It is these very cases, which, I agree, are isolated, that still tend to spoil the barrel of apples for the rest of the legal profession. I would argue that if we are ever to have a completely transparent, efficient and economic legal services system – one which could be purged as much as possible of the minority rogue element that has crept into it in recent years – then it needs to be governed through a recognised, accepted but wholly independent body. This body would have to be engendered with enough power to investigate, punish and where applicable review procedure in order to maintain a completely impartial approach.

At the same time however, power would need to be limited so that the new body could not simply develop into a metamorphosis of the old self-regulating bodies, and therefore become susceptible to inside (and indeed, outside) influence. Such an idea is already engrained as part of a much wider series of proposals which were outlined in the 'Review of the Regulatory Framework for Legal Services in England and Wales', Final Report from Sir David Clementi, in December 2004 (usually referred to simply as 'The Clementi Report').

In it, Sir David remarks: "A Recognised Body (RB) would apply to a Legal Services Board (LSB) for authorisation to regulate Legal Disciplinary Practices (LDP) in specific legal service areas. The LDP would need to demonstrate to the LSB that it has: (a) competence in the areas of LDP work to be regulated; and (b) satisfactory governance and administrative arrangements.

"Alternatively, a prospective LDP would apply for a licence to be regulated by an RB who in turn would need to be satisfied that (a) the specified legal service area proposed by the applicant falls within the terms of the authorisation granted by the LSB to the RB; and (b) that the applicant meets the relevant safeguard tests"57. These simple alternatives could provide the framework upon which the next generation of legal services are based, and there is every possibility that this Government will insist that they be implemented before its current term of office expires in 2009/2010.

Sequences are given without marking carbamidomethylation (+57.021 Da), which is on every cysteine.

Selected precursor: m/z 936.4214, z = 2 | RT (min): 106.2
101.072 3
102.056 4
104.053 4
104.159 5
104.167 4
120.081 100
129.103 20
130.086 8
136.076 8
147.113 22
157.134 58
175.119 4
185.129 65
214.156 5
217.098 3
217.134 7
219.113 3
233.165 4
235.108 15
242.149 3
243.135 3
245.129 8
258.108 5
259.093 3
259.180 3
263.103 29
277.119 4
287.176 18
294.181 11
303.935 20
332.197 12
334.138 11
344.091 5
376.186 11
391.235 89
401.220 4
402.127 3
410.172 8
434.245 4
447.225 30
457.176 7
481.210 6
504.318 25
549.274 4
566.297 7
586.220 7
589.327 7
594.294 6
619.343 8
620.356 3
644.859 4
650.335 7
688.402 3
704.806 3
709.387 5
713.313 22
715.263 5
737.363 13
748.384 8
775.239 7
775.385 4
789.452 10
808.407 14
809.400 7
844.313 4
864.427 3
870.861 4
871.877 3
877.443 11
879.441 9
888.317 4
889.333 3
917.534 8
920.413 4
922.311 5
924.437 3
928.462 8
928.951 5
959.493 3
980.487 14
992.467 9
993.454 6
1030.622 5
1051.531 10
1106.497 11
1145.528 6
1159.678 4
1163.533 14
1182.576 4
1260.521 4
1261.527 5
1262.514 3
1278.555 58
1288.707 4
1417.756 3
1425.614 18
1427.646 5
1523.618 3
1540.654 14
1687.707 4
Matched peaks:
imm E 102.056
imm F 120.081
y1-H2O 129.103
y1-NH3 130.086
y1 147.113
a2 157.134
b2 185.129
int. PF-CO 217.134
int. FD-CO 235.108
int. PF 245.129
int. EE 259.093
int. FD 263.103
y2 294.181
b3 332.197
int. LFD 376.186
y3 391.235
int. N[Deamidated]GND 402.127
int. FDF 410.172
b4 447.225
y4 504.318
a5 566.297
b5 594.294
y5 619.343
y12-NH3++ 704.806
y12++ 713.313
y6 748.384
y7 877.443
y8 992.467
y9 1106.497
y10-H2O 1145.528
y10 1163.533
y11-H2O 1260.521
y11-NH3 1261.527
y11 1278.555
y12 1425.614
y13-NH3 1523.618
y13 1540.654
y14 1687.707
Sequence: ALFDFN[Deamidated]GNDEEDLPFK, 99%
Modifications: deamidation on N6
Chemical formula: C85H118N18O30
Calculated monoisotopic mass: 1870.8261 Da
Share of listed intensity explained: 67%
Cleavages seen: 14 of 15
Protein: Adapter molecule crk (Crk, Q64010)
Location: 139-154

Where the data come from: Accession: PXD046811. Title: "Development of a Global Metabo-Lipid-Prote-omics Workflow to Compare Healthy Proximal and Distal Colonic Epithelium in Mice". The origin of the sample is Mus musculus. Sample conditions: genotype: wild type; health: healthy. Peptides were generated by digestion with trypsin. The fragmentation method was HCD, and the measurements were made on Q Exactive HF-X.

However, regardless of the merits of the various ideas and proposals – and they are legion – all of this still needs to be administered by people in authority whose ethical ideology must be, as a matter of course, beyond question. Therefore, the question for the future must surely be: Where will the persons whose ethics are beyond question come from? If we couldn't find them already behind the hallowed doors of The Law Society and the Bar Council, from whence will them come? (5,270 words)

References:

Roxburgh, R. F.: 'Rondel v Worsley: Immunity from the Bar', Law Quarterly Review, Vol. 84, p513 (1968) Verkaik, Robert (2000) 'Barrister is warned over advice to father' The Independent, Wednesday, 26 April 2000 p4 Verkaik, Robert (2000) 'Barrister disbarred for eavesdropping on solicitor' The Independent, Friday, 3 November 2000 p9 University of Bristol, Department of Philosophy 'Ethics – (c) Kantianism' [Online] Available at http://www. bris. ac. uk/philosophy/current/undergrad/studyguide/ethics. html (Accessed 25 October 2006)